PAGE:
“Chief Negotiators from Mexico, United States and Canada will be in constant communication with their respective Ministers and will report on the progress reached in this round,” the statement said.
“NAFTA ministers met separately at the Asia Pacific Economic Cooperation (APEC) Leaders Meetings in Da Nang, Vietnam, and instructed NAFTA Chief Negotiators to focus on advancing discussions on tabled proposals as much as possible," it added. "Given the substantive discussions held between Ministers at APEC, Ministers agreed not to attend the 5th Round so negotiators can continue to make important progress on key chapters advanced in Round 4.”
According to a report from the Wall Street Journal, Jaime Zabludovsky, one of NAFTA’s original senior negotiators for the Mexican government, and now a private-sector trade adviser, said this move shouldn't come as a surprise.
“The idea of having ministerial meetings in all rounds was odd,” he said. “Considering the difficulty of the topics, you need more technical work, so negotiators can present alternatives to their respective ministers so they can make decisions.”
With trade ministers sitting out this round, lower-level negotiators will have the room to parse the technical details of the U.S. proposals, WSJ said.
Nevertheless, the ministers’ absence “captures the difficult state of the NAFTA talks at the moment," WSJ said. "Still in the technical phases, with Mexico and Canada digesting contentious U.S. proposals like stricter rules for the proportion of a vehicle’s components that must originate in North America, and in the U.S., to avoid tariffs...Canada is digging in its heels, and Mexico, while adopting a more conciliatory tone, says it won’t agree to anything that restricts trade.”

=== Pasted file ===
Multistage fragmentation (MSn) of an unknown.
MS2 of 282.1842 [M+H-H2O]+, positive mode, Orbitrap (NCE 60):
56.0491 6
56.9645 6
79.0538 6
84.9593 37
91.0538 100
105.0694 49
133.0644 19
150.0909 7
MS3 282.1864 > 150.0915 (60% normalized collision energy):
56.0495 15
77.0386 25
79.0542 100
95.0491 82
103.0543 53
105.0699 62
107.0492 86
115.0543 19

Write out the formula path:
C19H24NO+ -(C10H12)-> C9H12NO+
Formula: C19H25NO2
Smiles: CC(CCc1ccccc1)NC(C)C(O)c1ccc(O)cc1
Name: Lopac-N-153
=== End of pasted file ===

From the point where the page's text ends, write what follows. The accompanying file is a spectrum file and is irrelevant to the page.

Currently, the U.S. is proposing a "sunset clause" which means NAFTA would terminate every five years unless all three countries agreed to keep it for another five. Mexico is proposing that instead, all three countries could legally be forced to evaluate the benefits and costs of NAFTA every five years, without committing to termination.
"We're making a compromise that every five years we will evaluate what's happening," Guajardo told Radio Formula in Mexico. But "we aren't putting in an automatic termination mechanism," because it would send a "bad message for investors."
While Commerce Secretary Wilbur Ross said at The Wall Street Journal’s CEO Council event in Washington on Tuesday he expects Canada and Mexico to “come to their senses and make a sensible deal,” President Donald Trump continues to "rebuke the idea of multilateral trade deals," WSJ said.
While in Asia for APEC earlier this month, Trump said, “What we will no longer do is enter into large agreements that will tie our hands, surrender our sovereignty and make meaningful enforcement practically impossible.”
Officials had originally hoped to complete the talks before year’s end, but later moved that target to next March.